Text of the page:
It truly saddens me as a person who is natural and wears their hair around the workplace and school proudly, that there are young girls out there who are being ridiculed for doing the same thing.

Also, if you feel that you are being attacked about your appearance, please protest and raise awareness!  Get people to know about the issue and you’d be surprised at how quickly things can get resolved.


Stop Racism at Pretoria Girls High

The Market Says Curly Hair Only!

I have heard lots of women say that they can’t go natural because their hair is too nappy or that they have no curl pattern.  I have seen for myself that the natural hair world overlooks women with kitchens, naps, and beadie-beads.  I have noticed that even on social media, people would give praise to women with curlier, looser hair textures.  More women would comment “hair goals” under pictures of women with curly hair.  Why is curly hair still considered the “good” hair?  As much as we’d like to ignore that notion, it’s still in the air – and it stinks!

Let’s take a look at some popular items on the shelves, shall we?

…. Just to name a few.

Let me point out something – All of the products shown above have “curls” in either the brand name or the product name.  Why do you think so many women ask “what products do you use?”  It’s almost as if companies are selling curls in a bottle or jar.  Women buy these products expecting their hair to curl just like what they saw on YouTube.  Then when the products don’t “work”, women beat themselves up over it, claim that their hair is too nappy, and go back to relaxers, weaves, or wigs.  When women buy “natural” weaves or wigs, the curl pattern on them is still going to be a loose curl.  I hardly see women get excited for bundles that are course, a kinkier texture, or even a full blown afro.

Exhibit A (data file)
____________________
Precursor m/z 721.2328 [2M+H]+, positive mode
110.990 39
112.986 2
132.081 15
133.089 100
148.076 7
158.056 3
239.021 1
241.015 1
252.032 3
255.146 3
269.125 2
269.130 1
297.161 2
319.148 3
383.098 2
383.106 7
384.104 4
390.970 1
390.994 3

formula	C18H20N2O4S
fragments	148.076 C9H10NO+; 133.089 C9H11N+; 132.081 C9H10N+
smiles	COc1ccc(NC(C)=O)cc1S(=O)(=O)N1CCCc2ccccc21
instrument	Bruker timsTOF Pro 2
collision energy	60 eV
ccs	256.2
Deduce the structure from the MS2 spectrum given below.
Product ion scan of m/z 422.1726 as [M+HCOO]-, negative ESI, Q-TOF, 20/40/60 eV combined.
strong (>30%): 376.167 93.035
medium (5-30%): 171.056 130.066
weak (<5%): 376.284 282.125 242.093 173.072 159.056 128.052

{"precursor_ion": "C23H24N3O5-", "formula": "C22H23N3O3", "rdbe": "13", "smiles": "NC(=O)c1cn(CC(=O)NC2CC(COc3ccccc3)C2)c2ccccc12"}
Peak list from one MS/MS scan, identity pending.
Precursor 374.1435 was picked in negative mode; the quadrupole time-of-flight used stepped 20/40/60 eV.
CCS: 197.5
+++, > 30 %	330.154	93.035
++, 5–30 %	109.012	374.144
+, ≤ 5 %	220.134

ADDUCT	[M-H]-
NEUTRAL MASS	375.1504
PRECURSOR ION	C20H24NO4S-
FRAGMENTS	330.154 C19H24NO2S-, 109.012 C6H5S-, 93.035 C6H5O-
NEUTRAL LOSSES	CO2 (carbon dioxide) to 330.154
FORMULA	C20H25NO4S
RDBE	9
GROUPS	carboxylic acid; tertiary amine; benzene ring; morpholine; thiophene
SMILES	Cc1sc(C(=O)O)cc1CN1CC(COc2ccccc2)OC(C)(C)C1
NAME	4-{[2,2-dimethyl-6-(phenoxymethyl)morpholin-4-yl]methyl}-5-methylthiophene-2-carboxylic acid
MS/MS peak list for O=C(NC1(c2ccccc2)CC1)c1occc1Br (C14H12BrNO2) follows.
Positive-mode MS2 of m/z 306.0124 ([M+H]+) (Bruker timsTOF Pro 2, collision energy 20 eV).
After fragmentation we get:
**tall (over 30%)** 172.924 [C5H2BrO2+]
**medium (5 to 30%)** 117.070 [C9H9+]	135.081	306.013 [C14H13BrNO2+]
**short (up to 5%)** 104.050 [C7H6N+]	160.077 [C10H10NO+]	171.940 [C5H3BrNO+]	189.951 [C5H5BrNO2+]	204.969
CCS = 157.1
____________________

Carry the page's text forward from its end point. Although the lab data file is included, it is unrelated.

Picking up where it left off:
Twists outs, braid outs, and bantu knots.  All of these styles are done to mimic the look of curly hair.  We spend hours at night installing rollers, perm rods, and flexi rods.  Why?  We are trying to make our hair look like something that it is not.  We are trying to have our hair look like what’s desirable.  What does a “bomb” twist out even mean?  It means that the hair came out curly and defined.  But why don’t women consider their natural texture “bomb”?

I am fully aware of the choice and freedom to do whatever we like to our hair.  But it’s becoming an issue when that “choice” is always a looser curl or straighter hair.

There used to be a time in the 70s where you couldn’t tell a black woman NOTHING about her fro.  Picks and sheen sprays were common things to carry around.  The bigger the better!   White people even went ahead and got curly perms to mimic our hair.  Now look at us – running around worried about making our curls “pop”.

“But Stelly… you have curly hair.  What are you trying to say?”
When I say I am a natural hair enthusiast, I am not just enthusiastic about my own hair.  I love the natural hair movement as a whole and I wish more women would participate in it.  I wish more women could feel comfortable about their hair without society saying that we need to have curls if we’re natural.  This post was not intended to bash women, it was more just an observation on how curly hair is such a trend thanks to the market and advertising.   I love my hair but I am not pressed to keep the curls in my head.  I don’t refresh my curls throughout the week, I don’t even put my hair away when I sleep.  Whatever frizz, tangles, or mats happen in my hair I welcome.  I don’t do twist-outs or braid outs.  I don’t even do the shingling method where you rake gel throughout your entire head to get that super defined look.  Curly hair is just not that big of a deal to me.  I am concerned about the health and then the length of my hair – not what it looks like texture wise.  I wish more women would feel this way.